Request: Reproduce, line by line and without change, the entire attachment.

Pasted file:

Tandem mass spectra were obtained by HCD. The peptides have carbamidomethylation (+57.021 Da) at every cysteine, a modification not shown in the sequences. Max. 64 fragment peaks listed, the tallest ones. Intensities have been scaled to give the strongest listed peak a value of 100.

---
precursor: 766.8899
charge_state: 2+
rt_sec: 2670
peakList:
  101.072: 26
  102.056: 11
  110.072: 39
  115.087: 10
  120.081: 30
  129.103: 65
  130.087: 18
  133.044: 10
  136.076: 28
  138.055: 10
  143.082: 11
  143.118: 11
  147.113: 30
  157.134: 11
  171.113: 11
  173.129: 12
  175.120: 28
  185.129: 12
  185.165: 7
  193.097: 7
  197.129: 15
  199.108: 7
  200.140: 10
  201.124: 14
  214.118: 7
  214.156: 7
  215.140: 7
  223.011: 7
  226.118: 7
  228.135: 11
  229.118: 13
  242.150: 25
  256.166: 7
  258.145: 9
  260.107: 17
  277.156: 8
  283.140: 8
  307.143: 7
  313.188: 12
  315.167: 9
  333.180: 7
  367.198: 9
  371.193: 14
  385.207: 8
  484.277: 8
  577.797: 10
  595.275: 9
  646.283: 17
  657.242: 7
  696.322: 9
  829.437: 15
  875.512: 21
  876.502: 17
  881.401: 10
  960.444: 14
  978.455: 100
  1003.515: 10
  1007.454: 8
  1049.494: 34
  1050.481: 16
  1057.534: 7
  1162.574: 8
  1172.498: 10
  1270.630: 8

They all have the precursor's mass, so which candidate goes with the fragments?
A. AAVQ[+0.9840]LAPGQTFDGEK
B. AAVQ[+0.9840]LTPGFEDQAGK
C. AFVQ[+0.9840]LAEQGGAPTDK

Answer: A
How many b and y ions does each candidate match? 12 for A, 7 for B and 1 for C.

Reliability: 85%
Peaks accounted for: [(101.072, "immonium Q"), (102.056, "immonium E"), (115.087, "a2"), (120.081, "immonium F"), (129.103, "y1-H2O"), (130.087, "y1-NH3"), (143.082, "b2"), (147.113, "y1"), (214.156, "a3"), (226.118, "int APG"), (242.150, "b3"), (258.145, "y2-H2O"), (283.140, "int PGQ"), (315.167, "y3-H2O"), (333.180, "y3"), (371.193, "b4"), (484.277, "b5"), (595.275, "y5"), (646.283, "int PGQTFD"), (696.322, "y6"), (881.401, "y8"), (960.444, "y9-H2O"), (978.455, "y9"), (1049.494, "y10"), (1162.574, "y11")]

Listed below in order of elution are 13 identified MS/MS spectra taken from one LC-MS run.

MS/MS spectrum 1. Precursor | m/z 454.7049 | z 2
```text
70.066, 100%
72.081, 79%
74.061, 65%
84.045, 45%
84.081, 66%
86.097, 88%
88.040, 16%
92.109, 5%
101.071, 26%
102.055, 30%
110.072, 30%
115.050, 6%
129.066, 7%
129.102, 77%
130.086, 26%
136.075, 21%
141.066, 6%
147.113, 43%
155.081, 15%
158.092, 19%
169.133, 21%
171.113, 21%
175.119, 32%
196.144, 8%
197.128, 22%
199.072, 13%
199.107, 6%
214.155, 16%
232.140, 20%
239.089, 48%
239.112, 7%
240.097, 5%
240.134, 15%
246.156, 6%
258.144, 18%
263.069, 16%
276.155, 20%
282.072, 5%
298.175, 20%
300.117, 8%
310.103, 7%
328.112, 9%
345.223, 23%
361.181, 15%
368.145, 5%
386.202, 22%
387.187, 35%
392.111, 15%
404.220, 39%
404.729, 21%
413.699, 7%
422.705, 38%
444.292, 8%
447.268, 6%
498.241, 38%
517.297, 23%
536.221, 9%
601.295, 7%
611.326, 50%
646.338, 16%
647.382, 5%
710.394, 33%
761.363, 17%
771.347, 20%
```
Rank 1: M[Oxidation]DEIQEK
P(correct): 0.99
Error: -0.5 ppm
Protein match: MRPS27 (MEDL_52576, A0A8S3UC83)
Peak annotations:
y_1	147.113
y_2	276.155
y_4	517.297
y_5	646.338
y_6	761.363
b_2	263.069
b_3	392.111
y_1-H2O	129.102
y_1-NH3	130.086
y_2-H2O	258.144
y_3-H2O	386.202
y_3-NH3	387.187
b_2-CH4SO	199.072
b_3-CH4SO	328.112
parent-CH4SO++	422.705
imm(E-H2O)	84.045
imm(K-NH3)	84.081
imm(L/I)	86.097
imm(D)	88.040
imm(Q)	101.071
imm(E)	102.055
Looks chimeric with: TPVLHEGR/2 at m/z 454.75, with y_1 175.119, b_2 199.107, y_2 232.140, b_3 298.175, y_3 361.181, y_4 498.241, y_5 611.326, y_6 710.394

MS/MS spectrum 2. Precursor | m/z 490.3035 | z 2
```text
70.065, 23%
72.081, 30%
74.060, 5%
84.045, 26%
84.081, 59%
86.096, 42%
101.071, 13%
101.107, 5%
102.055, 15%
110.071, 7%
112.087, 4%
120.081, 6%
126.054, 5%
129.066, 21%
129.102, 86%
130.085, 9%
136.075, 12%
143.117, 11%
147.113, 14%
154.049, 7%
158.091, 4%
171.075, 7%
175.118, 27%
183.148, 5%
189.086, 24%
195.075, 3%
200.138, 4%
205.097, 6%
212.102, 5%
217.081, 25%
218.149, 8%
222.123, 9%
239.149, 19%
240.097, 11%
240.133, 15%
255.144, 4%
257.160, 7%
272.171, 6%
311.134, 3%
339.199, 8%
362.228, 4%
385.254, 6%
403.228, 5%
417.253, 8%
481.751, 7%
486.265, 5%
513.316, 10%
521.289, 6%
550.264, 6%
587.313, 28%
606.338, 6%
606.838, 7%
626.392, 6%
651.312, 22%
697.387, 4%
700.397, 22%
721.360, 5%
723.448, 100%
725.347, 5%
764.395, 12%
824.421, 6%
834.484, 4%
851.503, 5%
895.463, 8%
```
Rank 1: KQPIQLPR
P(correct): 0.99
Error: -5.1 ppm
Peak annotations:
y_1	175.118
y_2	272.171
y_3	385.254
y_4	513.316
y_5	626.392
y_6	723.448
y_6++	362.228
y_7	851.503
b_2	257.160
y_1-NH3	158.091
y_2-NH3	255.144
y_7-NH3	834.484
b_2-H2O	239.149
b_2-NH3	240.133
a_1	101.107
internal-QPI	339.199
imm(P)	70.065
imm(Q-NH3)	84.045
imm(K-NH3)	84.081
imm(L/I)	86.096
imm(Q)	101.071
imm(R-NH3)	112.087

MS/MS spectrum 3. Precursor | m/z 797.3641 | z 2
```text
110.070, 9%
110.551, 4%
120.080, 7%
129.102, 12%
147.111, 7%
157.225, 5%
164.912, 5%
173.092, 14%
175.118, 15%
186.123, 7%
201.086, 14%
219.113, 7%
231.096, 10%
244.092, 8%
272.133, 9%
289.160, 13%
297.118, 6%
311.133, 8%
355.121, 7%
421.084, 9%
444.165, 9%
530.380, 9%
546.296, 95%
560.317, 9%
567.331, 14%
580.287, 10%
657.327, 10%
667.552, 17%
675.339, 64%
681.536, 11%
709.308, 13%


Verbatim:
Tandem mass spectra were obtained by HCD. The peptides have carbamidomethylation (+57.021 Da) at every cysteine, a modification not shown in the sequences. Max. 64 fragment peaks listed, the tallest ones. Intensities have been scaled to give the strongest listed peak a value of 100.

---
precursor: 766.8899
charge_state: 2+
rt_sec: 2670
peakList:
  101.072: 26
  102.056: 11
  110.072: 39
  115.087: 10
  120.081: 30
  129.103: 65
  130.087: 18
  133.044: 10
  136.076: 28
  138.055: 10
  143.082: 11
  143.118: 11
  147.113: 30
  157.134: 11
  171.113: 11
  173.129: 12
  175.120: 28
  185.129: 12
  185.165: 7
  193.097: 7
  197.129: 15
  199.108: 7
  200.140: 10
  201.124: 14
  214.118: 7
  214.156: 7
  215.140: 7
  223.011: 7
  226.118: 7
  228.135: 11
  229.118: 13
  242.150: 25
  256.166: 7
  258.145: 9
  260.107: 17
  277.156: 8
  283.140: 8
  307.143: 7
  313.188: 12
  315.167: 9
  333.180: 7
  367.198: 9
  371.193: 14
  385.207: 8
  484.277: 8
  577.797: 10
  595.275: 9
  646.283: 17
  657.242: 7
  696.322: 9
  829.437: 15
  875.512: 21
  876.502: 17
  881.401: 10
  960.444: 14
  978.455: 100
  1003.515: 10
  1007.454: 8
  1049.494: 34
  1050.481: 16
  1057.534: 7
  1162.574: 8
  1172.498: 10
  1270.630: 8

They all have the precursor's mass, so which candidate goes with the fragments?
A. AAVQ[+0.9840]LAPGQTFDGEK
B. AAVQ[+0.9840]LTPGFEDQAGK
C. AFVQ[+0.9840]LAEQGGAPTDK

Answer: A
How many b and y ions does each candidate match? 12 for A, 7 for B and 1 for C.

Reliability: 85%
Peaks accounted for: [(101.072, "immonium Q"), (102.056, "immonium E"), (115.087, "a2"), (120.081, "immonium F"), (129.103, "y1-H2O"), (130.087, "y1-NH3"), (143.082, "b2"), (147.113, "y1"), (214.156, "a3"), (226.118, "int APG"), (242.150, "b3"), (258.145, "y2-H2O"), (283.140, "int PGQ"), (315.167, "y3-H2O"), (333.180, "y3"), (371.193, "b4"), (484.277, "b5"), (595.275, "y5"), (646.283, "int PGQTFD"), (696.322, "y6"), (881.401, "y8"), (960.444, "y9-H2O"), (978.455, "y9"), (1049.494, "y10"), (1162.574, "y11")]

Listed below in order of elution are 13 identified MS/MS spectra taken from one LC-MS run.

MS/MS spectrum 1. Precursor | m/z 454.7049 | z 2
```text
70.066, 100%
72.081, 79%
74.061, 65%
84.045, 45%
84.081, 66%
86.097, 88%
88.040, 16%
92.109, 5%
101.071, 26%
102.055, 30%
110.072, 30%
115.050, 6%
129.066, 7%
129.102, 77%
130.086, 26%
136.075, 21%
141.066, 6%
147.113, 43%
155.081, 15%
158.092, 19%
169.133, 21%
171.113, 21%
175.119, 32%
196.144, 8%
197.128, 22%
199.072, 13%
199.107, 6%
214.155, 16%
232.140, 20%
239.089, 48%
239.112, 7%
240.097, 5%
240.134, 15%
246.156, 6%
258.144, 18%
263.069, 16%
276.155, 20%
282.072, 5%
298.175, 20%
300.117, 8%
310.103, 7%
328.112, 9%
345.223, 23%
361.181, 15%
368.145, 5%
386.202, 22%
387.187, 35%
392.111, 15%
404.220, 39%
404.729, 21%
413.699, 7%
422.705, 38%
444.292, 8%
447.268, 6%
498.241, 38%
517.297, 23%
536.221, 9%
601.295, 7%
611.326, 50%
646.338, 16%
647.382, 5%
710.394, 33%
761.363, 17%
771.347, 20%
```
Rank 1: M[Oxidation]DEIQEK
P(correct): 0.99
Error: -0.5 ppm
Protein match: MRPS27 (MEDL_52576, A0A8S3UC83)
Peak annotations:
y_1	147.113
y_2	276.155
y_4	517.297
y_5	646.338
y_6	761.363
b_2	263.069
b_3	392.111
y_1-H2O	129.102
y_1-NH3	130.086
y_2-H2O	258.144
y_3-H2O	386.202
y_3-NH3	387.187
b_2-CH4SO	199.072
b_3-CH4SO	328.112
parent-CH4SO++	422.705
imm(E-H2O)	84.045
imm(K-NH3)	84.081
imm(L/I)	86.097
imm(D)	88.040
imm(Q)	101.071
imm(E)	102.055
Looks chimeric with: TPVLHEGR/2 at m/z 454.75, with y_1 175.119, b_2 199.107, y_2 232.140, b_3 298.175, y_3 361.181, y_4 498.241, y_5 611.326, y_6 710.394

MS/MS spectrum 2. Precursor | m/z 490.3035 | z 2
```text
70.065, 23%
72.081, 30%
74.060, 5%
84.045, 26%
84.081, 59%
86.096, 42%
101.071, 13%
101.107, 5%
102.055, 15%
110.071, 7%
112.087, 4%
120.081, 6%
126.054, 5%
129.066, 21%
129.102, 86%
130.085, 9%
136.075, 12%
143.117, 11%
147.113, 14%
154.049, 7%
158.091, 4%
171.075, 7%
175.118, 27%
183.148, 5%
189.086, 24%
195.075, 3%
200.138, 4%
205.097, 6%
212.102, 5%
217.081, 25%
218.149, 8%
222.123, 9%
239.149, 19%
240.097, 11%
240.133, 15%
255.144, 4%
257.160, 7%
272.171, 6%
311.134, 3%
339.199, 8%
362.228, 4%
385.254, 6%
403.228, 5%
417.253, 8%
481.751, 7%
486.265, 5%
513.316, 10%
521.289, 6%
550.264, 6%
587.313, 28%
606.338, 6%
606.838, 7%
626.392, 6%
651.312, 22%
697.387, 4%
700.397, 22%
721.360, 5%
723.448, 100%
725.347, 5%
764.395, 12%
824.421, 6%
834.484, 4%
851.503, 5%
895.463, 8%
```
Rank 1: KQPIQLPR
P(correct): 0.99
Error: -5.1 ppm
Peak annotations:
y_1	175.118
y_2	272.171
y_3	385.254
y_4	513.316
y_5	626.392
y_6	723.448
y_6++	362.228
y_7	851.503
b_2	257.160
y_1-NH3	158.091
y_2-NH3	255.144
y_7-NH3	834.484
b_2-H2O	239.149
b_2-NH3	240.133
a_1	101.107
internal-QPI	339.199
imm(P)	70.065
imm(Q-NH3)	84.045
imm(K-NH3)	84.081
imm(L/I)	86.096
imm(Q)	101.071
imm(R-NH3)	112.087

MS/MS spectrum 3. Precursor | m/z 797.3641 | z 2
```text
110.070, 9%
110.551, 4%
120.080, 7%
129.102, 12%
147.111, 7%
157.225, 5%
164.912, 5%
173.092, 14%
175.118, 15%
186.123, 7%
201.086, 14%
219.113, 7%
231.096, 10%
244.092, 8%
272.133, 9%
289.160, 13%
297.118, 6%
311.133, 8%
355.121, 7%
421.084, 9%
444.165, 9%
530.380, 9%
546.296, 95%
560.317, 9%
567.331, 14%
580.287, 10%
657.327, 10%
667.552, 17%
675.339, 64%
681.536, 11%
709.308, 13%